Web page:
Now I am sitting here at the end of my undergraduate career at the University of Toledo, and I’m about to migrate onto a new journey at The University of Chicago. While I am excited to be encapsulated in a highly academic environment, I’m not afraid to admit that I am also slightly apprehensive; however, I keep on reflecting back to how I felt my freshman year here at UT and what it has taught me about new explorations. Many of us encounter some sort of suspense or presentiments about starting new chapters within our lives, but we need to remember that change is what induces excitement within our lives, and what drives us to improve ourselves and ultimately, excel. It was the result of a great change in my life that allowed me to discover my inner devotion and eagerness towards biochemical research.

My time here at the University of Toledo has granted me invaluable experiences that have motivated me to continue my path to a future career as an independent researcher. My professors, fellow classmates, lab members, and family have served as vital sources of inspiration as I strived for my own self-discovery. Overall, my advice to all of you is to keep on pushing yourselves. Each and every one of you has attained great accomplishments during your time here at The University of Toledo, and while that’s worth undivided praise and celebration, don’t let that stop you from obtaining further aspirations or achievements. I am confident that each of you will make great strides to be greater than you were the previous day, and succeed within your future furthered education or careers. With that, I’d like to wish each of you the best as you venture on to a new point in your lives and express an immense gratitude to all of you who have been by my side this entire time.


PharmD Valedictorian Dongjin Kang’s Remarks

Excerpted from the valedictorian speech of Dongjin Kang

Dongjin Kang and Casey Koester, PharmD valedictorians

Before we graduate, and go on to become leaders in the world of pharmacy, let’s reflect on our past 6 years here at the University of Toledo College of Pharmacy and Pharmaceutical Sciences.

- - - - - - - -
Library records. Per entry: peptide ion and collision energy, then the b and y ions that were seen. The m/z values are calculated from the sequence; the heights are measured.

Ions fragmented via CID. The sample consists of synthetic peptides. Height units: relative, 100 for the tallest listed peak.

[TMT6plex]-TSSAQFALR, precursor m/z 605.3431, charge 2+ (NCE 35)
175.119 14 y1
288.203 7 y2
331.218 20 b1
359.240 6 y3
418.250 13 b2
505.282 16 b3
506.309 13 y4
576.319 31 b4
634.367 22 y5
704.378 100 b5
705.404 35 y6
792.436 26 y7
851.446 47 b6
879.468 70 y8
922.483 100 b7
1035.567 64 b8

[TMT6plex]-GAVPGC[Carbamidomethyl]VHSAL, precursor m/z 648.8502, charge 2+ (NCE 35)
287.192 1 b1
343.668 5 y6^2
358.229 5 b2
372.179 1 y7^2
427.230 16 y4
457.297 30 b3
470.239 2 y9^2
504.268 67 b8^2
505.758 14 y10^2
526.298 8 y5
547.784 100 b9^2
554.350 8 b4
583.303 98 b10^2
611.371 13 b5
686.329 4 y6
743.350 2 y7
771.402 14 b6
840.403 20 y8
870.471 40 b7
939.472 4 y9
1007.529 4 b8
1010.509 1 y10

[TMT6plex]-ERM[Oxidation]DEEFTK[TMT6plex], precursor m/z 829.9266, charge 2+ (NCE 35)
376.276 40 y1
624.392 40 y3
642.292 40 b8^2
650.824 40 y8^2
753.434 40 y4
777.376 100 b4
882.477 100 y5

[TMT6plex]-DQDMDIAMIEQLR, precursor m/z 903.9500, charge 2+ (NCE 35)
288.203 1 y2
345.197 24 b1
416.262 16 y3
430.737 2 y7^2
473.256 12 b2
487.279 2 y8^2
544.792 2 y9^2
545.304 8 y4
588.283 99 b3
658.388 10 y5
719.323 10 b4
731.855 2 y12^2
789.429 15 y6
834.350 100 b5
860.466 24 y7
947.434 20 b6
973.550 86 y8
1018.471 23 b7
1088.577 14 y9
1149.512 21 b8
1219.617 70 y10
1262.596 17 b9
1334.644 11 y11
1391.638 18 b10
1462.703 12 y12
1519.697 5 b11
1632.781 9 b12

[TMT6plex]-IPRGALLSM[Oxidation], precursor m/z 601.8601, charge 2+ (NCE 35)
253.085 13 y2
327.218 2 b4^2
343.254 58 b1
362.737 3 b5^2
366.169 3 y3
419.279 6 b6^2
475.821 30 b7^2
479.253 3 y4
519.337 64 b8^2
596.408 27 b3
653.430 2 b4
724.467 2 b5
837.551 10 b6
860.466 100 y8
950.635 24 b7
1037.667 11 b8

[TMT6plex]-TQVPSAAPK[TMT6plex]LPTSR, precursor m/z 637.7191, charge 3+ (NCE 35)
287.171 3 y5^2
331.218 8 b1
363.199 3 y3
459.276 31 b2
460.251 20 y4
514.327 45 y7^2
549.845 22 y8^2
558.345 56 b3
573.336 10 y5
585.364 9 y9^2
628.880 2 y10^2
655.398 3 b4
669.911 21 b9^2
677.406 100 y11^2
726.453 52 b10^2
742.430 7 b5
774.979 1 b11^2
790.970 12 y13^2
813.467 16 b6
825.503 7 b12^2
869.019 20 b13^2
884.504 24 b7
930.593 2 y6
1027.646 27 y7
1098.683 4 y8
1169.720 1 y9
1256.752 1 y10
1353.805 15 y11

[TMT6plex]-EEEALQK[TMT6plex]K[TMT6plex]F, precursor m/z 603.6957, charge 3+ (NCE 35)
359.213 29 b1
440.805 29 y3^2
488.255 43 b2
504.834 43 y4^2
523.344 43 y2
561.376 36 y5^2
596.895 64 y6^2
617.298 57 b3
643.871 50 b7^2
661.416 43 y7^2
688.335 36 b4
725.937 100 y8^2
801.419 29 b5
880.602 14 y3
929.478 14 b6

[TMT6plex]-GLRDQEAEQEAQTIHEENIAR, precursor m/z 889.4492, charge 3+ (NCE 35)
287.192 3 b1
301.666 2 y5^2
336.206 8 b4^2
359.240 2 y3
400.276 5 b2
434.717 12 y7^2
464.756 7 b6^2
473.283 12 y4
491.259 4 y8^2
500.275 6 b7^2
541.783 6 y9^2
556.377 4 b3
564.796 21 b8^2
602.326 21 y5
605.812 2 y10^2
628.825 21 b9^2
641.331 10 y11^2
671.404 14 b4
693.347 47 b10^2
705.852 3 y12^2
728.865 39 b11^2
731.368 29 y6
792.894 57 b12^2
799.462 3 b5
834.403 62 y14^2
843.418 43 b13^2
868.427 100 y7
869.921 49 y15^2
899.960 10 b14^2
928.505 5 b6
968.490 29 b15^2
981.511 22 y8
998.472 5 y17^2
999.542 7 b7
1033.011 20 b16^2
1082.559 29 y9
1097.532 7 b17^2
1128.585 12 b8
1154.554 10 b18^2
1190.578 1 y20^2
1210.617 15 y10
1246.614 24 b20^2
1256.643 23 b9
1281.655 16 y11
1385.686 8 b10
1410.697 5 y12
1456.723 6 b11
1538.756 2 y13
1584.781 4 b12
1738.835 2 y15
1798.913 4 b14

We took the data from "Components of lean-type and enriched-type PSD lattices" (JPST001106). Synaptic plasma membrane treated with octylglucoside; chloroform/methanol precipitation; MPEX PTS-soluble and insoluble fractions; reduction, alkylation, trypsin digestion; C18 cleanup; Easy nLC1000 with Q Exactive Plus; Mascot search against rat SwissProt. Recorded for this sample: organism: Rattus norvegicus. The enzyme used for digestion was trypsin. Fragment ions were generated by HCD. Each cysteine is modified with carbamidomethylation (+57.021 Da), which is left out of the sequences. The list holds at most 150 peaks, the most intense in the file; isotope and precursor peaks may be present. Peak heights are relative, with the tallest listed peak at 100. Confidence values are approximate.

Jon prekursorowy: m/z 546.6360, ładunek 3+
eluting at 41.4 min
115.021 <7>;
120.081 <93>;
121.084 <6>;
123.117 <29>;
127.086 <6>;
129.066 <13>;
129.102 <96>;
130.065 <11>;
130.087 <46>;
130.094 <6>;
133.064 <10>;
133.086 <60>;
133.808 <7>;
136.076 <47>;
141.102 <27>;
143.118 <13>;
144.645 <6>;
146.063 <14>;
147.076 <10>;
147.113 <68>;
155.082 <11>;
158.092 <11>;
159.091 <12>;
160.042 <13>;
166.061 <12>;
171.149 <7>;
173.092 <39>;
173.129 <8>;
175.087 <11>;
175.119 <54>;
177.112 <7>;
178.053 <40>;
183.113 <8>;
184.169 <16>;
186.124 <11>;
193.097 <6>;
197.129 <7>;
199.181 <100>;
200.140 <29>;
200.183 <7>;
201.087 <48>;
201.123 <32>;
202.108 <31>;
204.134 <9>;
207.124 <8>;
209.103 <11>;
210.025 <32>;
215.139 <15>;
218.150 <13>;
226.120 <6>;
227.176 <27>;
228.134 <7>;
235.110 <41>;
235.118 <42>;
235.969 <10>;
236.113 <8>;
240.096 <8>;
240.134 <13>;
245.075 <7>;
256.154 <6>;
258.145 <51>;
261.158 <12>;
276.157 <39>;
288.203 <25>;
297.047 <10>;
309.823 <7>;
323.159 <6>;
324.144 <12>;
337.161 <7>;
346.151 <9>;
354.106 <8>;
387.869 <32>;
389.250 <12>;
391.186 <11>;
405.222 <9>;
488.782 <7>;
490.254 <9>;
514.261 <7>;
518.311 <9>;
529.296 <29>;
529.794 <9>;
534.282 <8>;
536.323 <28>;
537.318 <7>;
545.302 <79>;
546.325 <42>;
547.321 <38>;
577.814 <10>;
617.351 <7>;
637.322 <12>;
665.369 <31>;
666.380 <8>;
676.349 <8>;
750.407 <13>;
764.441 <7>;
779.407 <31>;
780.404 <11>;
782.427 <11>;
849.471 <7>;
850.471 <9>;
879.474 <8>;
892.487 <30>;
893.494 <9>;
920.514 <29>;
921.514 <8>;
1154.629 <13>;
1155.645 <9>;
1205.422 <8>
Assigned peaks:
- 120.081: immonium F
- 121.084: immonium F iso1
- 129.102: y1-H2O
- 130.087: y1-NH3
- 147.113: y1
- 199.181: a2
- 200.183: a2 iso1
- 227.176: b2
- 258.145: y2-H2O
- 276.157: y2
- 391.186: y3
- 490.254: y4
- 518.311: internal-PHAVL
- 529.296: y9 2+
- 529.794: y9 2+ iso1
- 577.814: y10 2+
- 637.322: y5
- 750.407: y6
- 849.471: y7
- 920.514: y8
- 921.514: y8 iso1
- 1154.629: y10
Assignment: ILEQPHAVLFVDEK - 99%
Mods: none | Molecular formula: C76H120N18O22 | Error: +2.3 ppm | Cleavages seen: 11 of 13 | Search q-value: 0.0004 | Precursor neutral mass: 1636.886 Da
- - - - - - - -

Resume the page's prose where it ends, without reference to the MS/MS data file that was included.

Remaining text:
We’ve been together for 6 years now, and it is hard not to form a close ties to each others, and after 6 years everyone become more less a family.

Out of all the times we spent together, I would never forget our third year, beginning with white coat ceremony, which marked as a transition from pre-professional years to professional years as we read back an Oath of Pharmacist. I would also never forget the seminar presentations we did, tests we took, tuitions we paid, and donation worth over $40,000 we pledged during our P3 years.

It is hard to believe we are sitting amongst families and loved ones here dress like wizards to begin careers as pharmacists by assuring safe and effective use of medications, especially only drugs I knew were Tylenol and Adderall when I first embarked on this journey.

Little did we know after next three years of didactic educations, we will be pouring out treatment guidelines, and conditions like hypertension, hyperlipidemia, and diabetes or surviving from caffeine overdose.

We’re very fortunate to have faculty members who take our feedbacks seriously, and use them to continue to innovate our curriculum and promote excellence both academically and professionally, but that’s only a part of story, see the truth is I think what truly drives our success is the decades of our college history and strong alumni support that made our college one of the finest pharmacy school in nation.

So, after 10 or 20 years down the road, when patients or colleagues ask us where we went to pharmacy school, I would say I went to the University of Toledo College of Pharmacy with all the confidence in the world as per Dr. Mauro would say, and continue to contribute to the ongoing legacy of excellence.

As we graduate today, we cross another bridge in our lives, it means it would not only get us out of this wonderful greater Toledo area for most of us, but also it means it separates us from being students to a real life, soon-to-be licensed pharmacist.

A number of us would continue our training through residency or fellowship programs because 8 rotations weren’t just enough, or others obviously little bit SABBY with personal finance would begin working at a community right away, or if you’re little be crazier, you would go on to PhD like I do. But regardless of whatever direction we choose to go, let’s cherish the moment we spent together and dedicate ourselves not only to life-long learning but also life-long bond we established with each other, and look forward to celebrate our successes on the other side. See you there, Cheers.


2017 Outstanding Teacher and Professor Awards

Dr. Gabriella Baki with Dr. Julie Murphy